Civilized barbarity | A passage from Herman Melville’s novel Typee

The fiend-like skill we display in the invention of all manner of death-dealing engines, the vindictiveness with which we carry on our wars, and the misery and desolation that follow in their train, are enough of themselves to distinguish the white civilized man as the most ferocious animal on the face of the earth.

His remorseless cruelty is seen in many of the institutions of our own favoured land. There is one in particular lately adopted in one of the States of the Union, which purports to have been dictated by the most merciful considerations. To destroy our malefactors piece-meal, drying up in their veins, drop by drop, the blood we are too chicken-hearted to shed by a single blow which would at once put a period to their sufferings, is deemed to be infinitely preferable to the old-fashioned punishment of gibbeting—much less annoying to the victim, and more in accordance with the refined spirit of the age; and yet how feeble is all language to describe the horrors we inflict upon these wretches, whom we mason up in the cells of our prisons, and condemn to perpetual solitude in the very heart of our population.

But it is needless to multiply the examples of civilized barbarity; they far exceed in the amount of misery they cause the crimes which we regard with such abhorrence in our less enlightened fellow-creatures.

The term ‘Savage’ is, I conceive, often misapplied, and indeed, when I consider the vices, cruelties, and enormities of every kind that spring up in the tainted atmosphere of a feverish civilization, I am inclined to think that so far as the relative wickedness of the parties is concerned, four or five Marquesan Islanders sent to the United States as Missionaries might be quite as useful as an equal number of Americans despatched to the Islands in a similar capacity.

I once heard it given as an instance of the frightful depravity of a certain tribe in the Pacific that they had no word in their language to express the idea of virtue. The assertion was unfounded; but were it otherwise, it might be met by stating that their language is almost entirely destitute of terms to express the delightful ideas conveyed by our endless catalogue of civilized crimes.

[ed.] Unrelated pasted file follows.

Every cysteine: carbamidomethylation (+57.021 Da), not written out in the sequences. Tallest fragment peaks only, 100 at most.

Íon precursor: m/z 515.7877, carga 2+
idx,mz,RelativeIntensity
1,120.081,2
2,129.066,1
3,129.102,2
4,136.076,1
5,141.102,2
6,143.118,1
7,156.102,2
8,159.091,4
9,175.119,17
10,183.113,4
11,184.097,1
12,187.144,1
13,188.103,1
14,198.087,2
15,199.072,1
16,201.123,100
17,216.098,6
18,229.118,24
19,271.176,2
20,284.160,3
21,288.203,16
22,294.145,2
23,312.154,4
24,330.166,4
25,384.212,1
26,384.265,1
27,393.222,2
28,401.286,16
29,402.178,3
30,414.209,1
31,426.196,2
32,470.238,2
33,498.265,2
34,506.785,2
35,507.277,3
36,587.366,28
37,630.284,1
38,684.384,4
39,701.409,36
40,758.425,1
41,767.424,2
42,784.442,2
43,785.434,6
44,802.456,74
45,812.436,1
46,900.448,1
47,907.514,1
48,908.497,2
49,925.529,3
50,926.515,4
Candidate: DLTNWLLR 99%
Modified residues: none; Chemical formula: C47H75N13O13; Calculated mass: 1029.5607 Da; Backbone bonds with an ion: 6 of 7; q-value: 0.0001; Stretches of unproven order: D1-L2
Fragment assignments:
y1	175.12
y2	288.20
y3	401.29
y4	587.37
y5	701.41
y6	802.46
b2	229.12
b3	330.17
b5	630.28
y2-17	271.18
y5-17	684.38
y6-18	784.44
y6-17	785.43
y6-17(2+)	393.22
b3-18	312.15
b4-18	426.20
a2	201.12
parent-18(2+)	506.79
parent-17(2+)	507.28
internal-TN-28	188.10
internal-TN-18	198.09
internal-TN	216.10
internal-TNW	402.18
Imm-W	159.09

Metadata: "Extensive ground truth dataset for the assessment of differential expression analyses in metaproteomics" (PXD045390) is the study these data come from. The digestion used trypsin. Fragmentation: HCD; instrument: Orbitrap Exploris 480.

In the altered frame of mind to which I have referred, every object that presented itself to my notice in the valley struck me in a new light, and the opportunities I now enjoyed of observing the manners of its inmates, tended to strengthen my favourable impressions. One peculiarity that fixed my admiration was the perpetual hilarity reigning through the whole extent of the vale.

There seemed to be no cares, griefs, troubles, or vexations, in all Typee. The hours tripped along as gaily as the laughing couples down a country dance.

There were none of those thousand sources of irritation that the ingenuity of civilized man has created to mar his own felicity. There were no foreclosures of mortgages, no protested notes, no bills payable, no debts of honour in Typee; no unreasonable tailors and shoemakers perversely bent on being paid; no duns of any description and battery attorneys, to foment discord, backing their clients up to a quarrel, and then knocking their heads together; no poor relations, everlastingly occupying the spare bed-chamber, and diminishing the elbow room at the family table; no destitute widows with their children starving on the cold charities of the world; no beggars; no debtors’ prisons; no proud and hard-hearted nabobs in Typee; or to sum up all in one word—no Money! ‘That root of all evil’ was not to be found in the valley.

From Herman Melville’s novel Typee.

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